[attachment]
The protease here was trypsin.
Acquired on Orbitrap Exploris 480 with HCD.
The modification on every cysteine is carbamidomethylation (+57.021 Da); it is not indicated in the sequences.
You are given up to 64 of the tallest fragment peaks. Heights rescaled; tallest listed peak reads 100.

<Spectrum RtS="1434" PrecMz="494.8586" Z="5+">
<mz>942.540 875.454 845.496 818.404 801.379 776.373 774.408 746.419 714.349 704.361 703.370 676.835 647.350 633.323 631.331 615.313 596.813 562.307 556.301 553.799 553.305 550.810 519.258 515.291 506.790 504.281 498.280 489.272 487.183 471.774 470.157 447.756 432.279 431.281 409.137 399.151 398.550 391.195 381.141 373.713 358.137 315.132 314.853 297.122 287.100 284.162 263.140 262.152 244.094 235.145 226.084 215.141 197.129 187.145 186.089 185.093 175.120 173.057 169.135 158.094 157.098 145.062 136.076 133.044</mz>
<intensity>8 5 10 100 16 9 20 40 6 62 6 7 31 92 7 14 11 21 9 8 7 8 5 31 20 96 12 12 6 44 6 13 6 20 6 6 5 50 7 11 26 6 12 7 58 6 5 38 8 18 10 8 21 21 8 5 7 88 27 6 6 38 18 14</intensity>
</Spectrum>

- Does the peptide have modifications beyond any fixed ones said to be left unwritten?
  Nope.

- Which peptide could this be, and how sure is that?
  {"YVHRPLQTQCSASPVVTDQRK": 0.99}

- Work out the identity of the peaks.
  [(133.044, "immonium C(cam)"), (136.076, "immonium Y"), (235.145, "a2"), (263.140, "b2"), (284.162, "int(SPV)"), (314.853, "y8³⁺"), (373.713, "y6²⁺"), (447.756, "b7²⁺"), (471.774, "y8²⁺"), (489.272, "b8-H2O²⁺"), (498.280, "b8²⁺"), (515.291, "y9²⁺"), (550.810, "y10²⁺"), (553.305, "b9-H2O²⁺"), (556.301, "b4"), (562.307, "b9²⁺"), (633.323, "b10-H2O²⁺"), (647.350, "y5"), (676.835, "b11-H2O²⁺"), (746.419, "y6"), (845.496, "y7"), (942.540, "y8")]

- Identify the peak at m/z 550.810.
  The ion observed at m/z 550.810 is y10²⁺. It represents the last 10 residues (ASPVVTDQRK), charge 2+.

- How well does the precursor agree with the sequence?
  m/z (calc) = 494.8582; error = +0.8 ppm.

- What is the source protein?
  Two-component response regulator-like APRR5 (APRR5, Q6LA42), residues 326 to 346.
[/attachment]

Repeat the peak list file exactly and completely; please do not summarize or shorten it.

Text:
The protease here was trypsin.
Acquired on Orbitrap Exploris 480 with HCD.
The modification on every cysteine is carbamidomethylation (+57.021 Da); it is not indicated in the sequences.
You are given up to 64 of the tallest fragment peaks. Heights rescaled; tallest listed peak reads 100.

<Spectrum RtS="1434" PrecMz="494.8586" Z="5+">
<mz>942.540 875.454 845.496 818.404 801.379 776.373 774.408 746.419 714.349 704.361 703.370 676.835 647.350 633.323 631.331 615.313 596.813 562.307 556.301 553.799 553.305 550.810 519.258 515.291 506.790 504.281 498.280 489.272 487.183 471.774 470.157 447.756 432.279 431.281 409.137 399.151 398.550 391.195 381.141 373.713 358.137 315.132 314.853 297.122 287.100 284.162 263.140 262.152 244.094 235.145 226.084 215.141 197.129 187.145 186.089 185.093 175.120 173.057 169.135 158.094 157.098 145.062 136.076 133.044</mz>
<intensity>8 5 10 100 16 9 20 40 6 62 6 7 31 92 7 14 11 21 9 8 7 8 5 31 20 96 12 12 6 44 6 13 6 20 6 6 5 50 7 11 26 6 12 7 58 6 5 38 8 18 10 8 21 21 8 5 7 88 27 6 6 38 18 14</intensity>
</Spectrum>

- Does the peptide have modifications beyond any fixed ones said to be left unwritten?
  Nope.

- Which peptide could this be, and how sure is that?
  {"YVHRPLQTQCSASPVVTDQRK": 0.99}

- Work out the identity of the peaks.
  [(133.044, "immonium C(cam)"), (136.076, "immonium Y"), (235.145, "a2"), (263.140, "b2"), (284.162, "int(SPV)"), (314.853, "y8³⁺"), (373.713, "y6²⁺"), (447.756, "b7²⁺"), (471.774, "y8²⁺"), (489.272, "b8-H2O²⁺"), (498.280, "b8²⁺"), (515.291, "y9²⁺"), (550.810, "y10²⁺"), (553.305, "b9-H2O²⁺"), (556.301, "b4"), (562.307, "b9²⁺"), (633.323, "b10-H2O²⁺"), (647.350, "y5"), (676.835, "b11-H2O²⁺"), (746.419, "y6"), (845.496, "y7"), (942.540, "y8")]

- Identify the peak at m/z 550.810.
  The ion observed at m/z 550.810 is y10²⁺. It represents the last 10 residues (ASPVVTDQRK), charge 2+.

- How well does the precursor agree with the sequence?
  m/z (calc) = 494.8582; error = +0.8 ppm.

- What is the source protein?
  Two-component response regulator-like APRR5 (APRR5, Q6LA42), residues 326 to 346.